Turning Point Therapeutics was established in 2013 as a clinical-stage precision oncology biopharma company. It develops therapies that target genetic drivers of cancer. The company aims to become a leader in precision oncology. Enter Bristol-Myers with sales of two of its blockbuster drugs declining. It hoped Turning Point would be a turning point as it looks to expand its oncology portfolio.

BMY will pay $76 per share in cash to shareholders of Turning Point, taking the total deal value to $4.1B. The deal price is a 122.5% premium to Turning Point’s Thursday’s closing price of $34. Bristol-Myers intends to use cash on its books to complete the acquisition. As of Q1 2022, BMY had cash and equivalents of $15B. The deal is expected to close in Q3 this year.

Turning Point is developing a drug called Repotrectinib, which, according to the company, has the potential as a first-line treatment for non-small cell lung cancer. The drug is said to be targeting two molecules, which are known to be active in the growth of the disease. The two molecules are said to be accounting for 85% of all lung cancer cases.

Last month, the FDA granted a “breakthrough” designation to the drug. Repotrectinib is likely to be approved in the second half of 2023. The acquisition will start contributing to Bristol’s earnings from 2025. Once approved, the drug will face intense competition from various other therapies, including Merck’s Keytruda, AstraZeneca’s Imfinzi, Roche’s Rozlytrek, Pfizer’s Xalkori, and of course, Opdivo.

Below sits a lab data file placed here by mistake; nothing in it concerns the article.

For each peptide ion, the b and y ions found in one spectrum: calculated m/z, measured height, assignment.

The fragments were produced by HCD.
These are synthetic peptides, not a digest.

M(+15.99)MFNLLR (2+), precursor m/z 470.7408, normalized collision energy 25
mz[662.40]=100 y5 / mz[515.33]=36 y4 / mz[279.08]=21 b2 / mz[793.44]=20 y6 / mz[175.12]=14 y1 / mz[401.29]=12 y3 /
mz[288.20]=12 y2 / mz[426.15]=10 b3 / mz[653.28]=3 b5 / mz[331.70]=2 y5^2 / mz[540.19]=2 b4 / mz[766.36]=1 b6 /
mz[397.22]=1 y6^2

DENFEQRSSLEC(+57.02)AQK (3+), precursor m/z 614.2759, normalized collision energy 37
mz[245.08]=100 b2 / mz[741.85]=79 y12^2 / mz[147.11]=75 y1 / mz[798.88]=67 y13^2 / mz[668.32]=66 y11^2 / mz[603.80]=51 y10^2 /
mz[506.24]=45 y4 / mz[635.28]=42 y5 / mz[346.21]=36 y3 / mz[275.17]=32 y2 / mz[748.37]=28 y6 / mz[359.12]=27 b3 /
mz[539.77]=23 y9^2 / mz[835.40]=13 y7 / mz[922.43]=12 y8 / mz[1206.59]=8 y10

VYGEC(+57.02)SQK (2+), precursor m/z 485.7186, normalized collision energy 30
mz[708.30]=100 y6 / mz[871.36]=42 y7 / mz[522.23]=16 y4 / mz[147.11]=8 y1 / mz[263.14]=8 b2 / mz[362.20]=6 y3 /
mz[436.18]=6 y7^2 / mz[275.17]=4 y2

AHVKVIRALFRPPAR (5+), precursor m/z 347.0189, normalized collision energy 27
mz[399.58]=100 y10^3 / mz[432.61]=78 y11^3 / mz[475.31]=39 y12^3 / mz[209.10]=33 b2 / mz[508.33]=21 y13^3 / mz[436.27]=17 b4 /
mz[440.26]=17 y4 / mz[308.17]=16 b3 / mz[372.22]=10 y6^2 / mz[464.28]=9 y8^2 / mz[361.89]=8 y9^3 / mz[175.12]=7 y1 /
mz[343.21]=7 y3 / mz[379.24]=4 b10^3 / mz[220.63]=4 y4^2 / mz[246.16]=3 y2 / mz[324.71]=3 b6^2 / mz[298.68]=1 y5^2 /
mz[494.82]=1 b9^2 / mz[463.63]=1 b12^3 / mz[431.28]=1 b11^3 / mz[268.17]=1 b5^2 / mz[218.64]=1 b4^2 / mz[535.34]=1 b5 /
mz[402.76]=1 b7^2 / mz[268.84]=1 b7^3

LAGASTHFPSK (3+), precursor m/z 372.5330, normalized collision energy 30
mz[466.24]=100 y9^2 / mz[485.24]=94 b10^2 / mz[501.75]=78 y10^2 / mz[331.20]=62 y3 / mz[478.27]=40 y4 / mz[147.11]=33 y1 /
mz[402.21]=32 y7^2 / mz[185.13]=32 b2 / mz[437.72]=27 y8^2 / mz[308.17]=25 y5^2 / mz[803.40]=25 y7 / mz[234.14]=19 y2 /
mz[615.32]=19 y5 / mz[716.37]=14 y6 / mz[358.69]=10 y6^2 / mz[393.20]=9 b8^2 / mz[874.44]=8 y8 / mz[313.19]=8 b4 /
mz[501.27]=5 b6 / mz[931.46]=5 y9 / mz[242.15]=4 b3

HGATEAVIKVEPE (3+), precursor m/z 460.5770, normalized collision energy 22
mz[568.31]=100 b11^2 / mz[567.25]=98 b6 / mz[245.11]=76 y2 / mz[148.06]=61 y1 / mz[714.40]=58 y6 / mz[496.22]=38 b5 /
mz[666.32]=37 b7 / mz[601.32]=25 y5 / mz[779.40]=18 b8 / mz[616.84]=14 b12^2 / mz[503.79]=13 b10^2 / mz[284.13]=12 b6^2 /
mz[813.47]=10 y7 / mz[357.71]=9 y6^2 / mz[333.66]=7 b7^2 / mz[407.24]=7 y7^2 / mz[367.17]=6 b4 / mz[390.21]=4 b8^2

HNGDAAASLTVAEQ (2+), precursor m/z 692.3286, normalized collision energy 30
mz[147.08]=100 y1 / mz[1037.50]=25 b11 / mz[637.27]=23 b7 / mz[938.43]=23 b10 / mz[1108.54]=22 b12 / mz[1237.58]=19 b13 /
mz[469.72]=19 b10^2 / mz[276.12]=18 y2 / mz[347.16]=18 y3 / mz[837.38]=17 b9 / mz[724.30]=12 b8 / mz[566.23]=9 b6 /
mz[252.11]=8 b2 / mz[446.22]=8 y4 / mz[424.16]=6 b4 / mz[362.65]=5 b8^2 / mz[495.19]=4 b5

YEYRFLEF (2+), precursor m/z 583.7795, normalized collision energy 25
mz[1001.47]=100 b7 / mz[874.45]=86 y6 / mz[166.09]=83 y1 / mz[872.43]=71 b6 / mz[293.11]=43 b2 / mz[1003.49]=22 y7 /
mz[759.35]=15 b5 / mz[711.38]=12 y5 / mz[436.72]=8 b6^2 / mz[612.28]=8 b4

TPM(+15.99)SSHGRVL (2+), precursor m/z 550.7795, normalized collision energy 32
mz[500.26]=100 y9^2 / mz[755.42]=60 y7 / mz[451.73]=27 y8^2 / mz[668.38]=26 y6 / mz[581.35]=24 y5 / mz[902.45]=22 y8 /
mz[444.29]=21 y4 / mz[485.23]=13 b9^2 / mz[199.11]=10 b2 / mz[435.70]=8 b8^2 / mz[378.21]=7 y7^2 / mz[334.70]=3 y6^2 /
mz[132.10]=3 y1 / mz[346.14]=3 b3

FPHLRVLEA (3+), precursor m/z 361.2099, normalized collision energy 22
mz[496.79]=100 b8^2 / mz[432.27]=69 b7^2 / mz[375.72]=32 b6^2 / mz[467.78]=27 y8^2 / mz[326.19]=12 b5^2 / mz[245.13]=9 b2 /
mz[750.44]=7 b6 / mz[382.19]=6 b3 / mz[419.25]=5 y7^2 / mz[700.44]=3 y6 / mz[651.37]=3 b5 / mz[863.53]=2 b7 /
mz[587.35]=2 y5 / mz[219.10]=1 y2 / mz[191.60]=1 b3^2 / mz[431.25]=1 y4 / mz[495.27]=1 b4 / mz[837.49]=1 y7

This was the second deal in as many days for Bristol-Myers. On Thursday, the company revised its research collaboration with German biotech company Immatics NV, taking the total value of the partnership to $4.2B. This deal was initially signed in 2019 and expanded further in 2021.

Bristol-Myers has earlier relied on acquisitions too for expanding its oncology portfolio. In 2018, it partnered with Nektar Therapeutics for its immuno-oncology program. That relationship came to an end in March this year after a series of disappointing results. Nektar’s shares are down 96% from their 2018 peak. It slashed two-thirds of its workforce and is now reducing its real estate footprint.

All said and done, Bristol-Myers Squibb has emerged as an outlier among biotech companies. This year, shares are up 21.5% and are trading near their 52-week high. On a 12-month price-to-sales basis, the stock trades at 3.6x, only second to Biogen, which trades at 2.8x. Shares of Biogen are down 18% this year.

Bristol-Myers Squibb is looking to find its next “Revlimid.” With its oncology portfolio going through a slowdown, it is pinning its hopes on Repotrectinib to be the “Turning Point” for the business. Investors would only hope that the drug lives up to its expectation and doesn’t turn out to be a damp squib!

Market Reaction
BMY ended at $75.17, up 0.13%, while TPTX ended at $74.59, up 118.35%.

Company Snapshot 📈

BMY $75.17 +0.10 (0.13%)

Analyst Ratings (23 Analysts) BUY 57%  HOLD 30%  SELL 13%

Newsworthy 📰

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Today’s Fun Fact

One of America’s best known cheese shops – Murray’s Cheese is owned by Kroger